It's billed as a health booster and healing agent, but it may be the source of cognitive defects and other severe ailments. A new Stanford-led study reveals that turmeric - a commonly used spice throughout South Asia - is sometimes adulterated with a lead-laced chemical compound in Bangladesh, one of the world's predominant turmeric-growing regions.
Long banned from food products, lead is a potent neurotoxin considered unsafe in any quantity. A related analysis published recently confirms for the first time that turmeric is likely the primary contributor to elevated blood lead levels among Bangladeshis surveyed.
"People are unknowingly consuming something that could cause major health issues," said the papers' lead author Jenna Forsyth, a postdoctoral scholar at the Stanford Woods Institute for the Environment. "We know adulterated turmeric is a source of lead exposure, and we have to do something about it."
The first study, available online in Environmental Research, involves a range of analyses, including interviews with farmers and spice processors in several Bangladesh's districts, which together produce nearly half of the nation's turmeric. Many traced the issue to the 1980s when a massive flood left turmeric crops wet and relatively dull in color.
Demand for bright yellow curry led turmeric processors to add lead chromate - an industrial yellow pigment commonly used to color toys and furniture - to their product. The practice continued as a cheap, fast way to produce a desirable color.
As a potent neurotoxin, lead increases the risk of heart and brain disease in adults and interferes with children's brain development. About 90 percent of children with elevated blood lead levels live in lower-income countries, and resulting cognitive damages are associated with nearly one trillion dollars in lost productivity annually.
"Unlike other metals, there is no safe consumption limit for lead, it's a neurotoxin in its totality," said the papers' senior author Stephen Luby, professor of medicine and the director of research for Stanford's Center for Innovation in Global Health. "We cannot console ourselves proposing that if the contamination were down to such and such level, it would have been safe."
The related study, published Sept. 17 in Environmental Science & Technology, looked at various potential sources of blood lead level contamination in Bangladeshis. Lead comes in various forms, called isotopes, and the ratios of those isotopes vary by the lead's origin. The researchers were able to fingerprint lead chromate-adulterated turmeric as the most likely culprit by matching it to lead isotopes in people's blood. The research is the first to directly link lead in turmeric to lead levels in blood.
The researchers did not find direct evidence of contaminated turmeric beyond Bangladesh, and they point out that food safety checks by importing countries have incentivized large-scale Bangladesh spice processors to limit the amount of lead added to turmeric destined for export. However, the researchers caution, "the current system of periodic food safety checks may catch only a fraction of the adulterated turmeric being traded worldwide." In fact, since 2011, more than 15 brands of turmeric - distributed to countries including the U.S. - have been recalled due to excessive levels of lead.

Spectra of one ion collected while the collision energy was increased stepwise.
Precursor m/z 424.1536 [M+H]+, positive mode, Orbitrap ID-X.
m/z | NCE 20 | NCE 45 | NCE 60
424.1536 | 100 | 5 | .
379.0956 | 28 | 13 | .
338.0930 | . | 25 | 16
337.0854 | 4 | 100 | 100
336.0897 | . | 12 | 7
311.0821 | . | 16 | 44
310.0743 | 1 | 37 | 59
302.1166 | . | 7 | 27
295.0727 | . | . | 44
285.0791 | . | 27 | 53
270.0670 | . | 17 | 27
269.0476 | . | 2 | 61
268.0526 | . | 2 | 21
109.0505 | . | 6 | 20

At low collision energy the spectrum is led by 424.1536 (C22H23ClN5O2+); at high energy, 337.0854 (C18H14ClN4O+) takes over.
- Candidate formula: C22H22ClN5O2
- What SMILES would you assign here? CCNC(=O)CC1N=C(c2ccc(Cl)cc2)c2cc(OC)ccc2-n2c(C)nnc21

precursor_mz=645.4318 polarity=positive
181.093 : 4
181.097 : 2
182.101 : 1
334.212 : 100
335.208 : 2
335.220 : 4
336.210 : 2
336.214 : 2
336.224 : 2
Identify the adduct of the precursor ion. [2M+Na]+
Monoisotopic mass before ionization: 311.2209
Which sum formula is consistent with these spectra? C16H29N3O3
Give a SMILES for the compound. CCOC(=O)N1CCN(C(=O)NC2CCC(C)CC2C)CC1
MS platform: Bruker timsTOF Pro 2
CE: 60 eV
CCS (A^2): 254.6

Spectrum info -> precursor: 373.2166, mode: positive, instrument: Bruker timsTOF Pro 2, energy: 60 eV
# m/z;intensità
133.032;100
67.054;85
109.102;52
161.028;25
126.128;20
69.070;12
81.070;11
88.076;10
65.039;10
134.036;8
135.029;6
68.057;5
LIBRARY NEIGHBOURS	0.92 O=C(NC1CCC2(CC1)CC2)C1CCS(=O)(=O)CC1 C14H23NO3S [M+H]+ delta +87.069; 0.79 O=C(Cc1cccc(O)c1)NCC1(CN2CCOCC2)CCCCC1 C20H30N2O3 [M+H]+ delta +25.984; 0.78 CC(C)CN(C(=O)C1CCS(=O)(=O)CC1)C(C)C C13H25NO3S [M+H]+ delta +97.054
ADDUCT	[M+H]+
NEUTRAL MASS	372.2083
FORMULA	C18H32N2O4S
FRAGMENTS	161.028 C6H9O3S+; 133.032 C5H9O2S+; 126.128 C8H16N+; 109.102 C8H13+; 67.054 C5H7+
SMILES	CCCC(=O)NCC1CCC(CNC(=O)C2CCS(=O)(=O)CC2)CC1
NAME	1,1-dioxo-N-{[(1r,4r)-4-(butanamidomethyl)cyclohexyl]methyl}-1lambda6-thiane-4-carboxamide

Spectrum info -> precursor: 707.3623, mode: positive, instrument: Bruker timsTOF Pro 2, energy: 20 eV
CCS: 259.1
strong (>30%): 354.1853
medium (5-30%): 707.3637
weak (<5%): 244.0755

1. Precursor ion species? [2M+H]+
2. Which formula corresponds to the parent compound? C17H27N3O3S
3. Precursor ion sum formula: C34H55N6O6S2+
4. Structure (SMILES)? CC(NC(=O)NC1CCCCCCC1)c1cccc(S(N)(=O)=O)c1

While these recalls and previous studies found the presence of lead in turmeric, none clearly identified the source (some suggested it might be linked to soil contamination), proved the link to blood lead levels or revealed the problem's pervasiveness and incentives perpetuating it.
Since 2014, Forsyth, Luby and Scott Fendorf, the Terry Huffington Professor in Stanford's School of Earth, Energy and Environment - co-authors on both papers - have worked in rural Bangladesh to assess lead exposure. With funding from the Stanford Woods Institute for the Environment, they first conducted a population assessment that found more than 30 percent of pregnant women had elevated blood lead levels.
The researchers now plan to focus on shifting consumer behaviors away from eating contaminated turmeric and reducing incentives for the practice. They suggest more effective and efficient drying technologies for turmeric processing. They also recommend that import inspectors around the world screen turmeric with X-ray devices that can detect lead and other chemicals.
Although few low-cost answers seem readily available in Bangladesh, the researchers suggest engaging consumers, producers and other stakeholders focused on food safety and public health could provide the seeds of a solution. To that end, Forsyth, Luby and Fendorf are part of an interdisciplinary project team, funded by the Stanford King Center on Global Development, seeking solutions to reduce lead exposure from turmeric, battery recycling and other sources in Bangladesh and beyond.
Among other goals, the team plans to develop business opportunities that reduce lead exposure. One team member, bioengineer Manu Prakash, is developing low-cost technologies to measure lead in turmeric, blood and other sources. Other collaborators, Shilajeet Banerjee and Erica Plambeck, are studying ways to shift demand and create business opportunities for lead-free turmeric.
"Jenna's remarkable work allows us to collaborate with stakeholders in Bangladesh to target effective prevention," Luby said.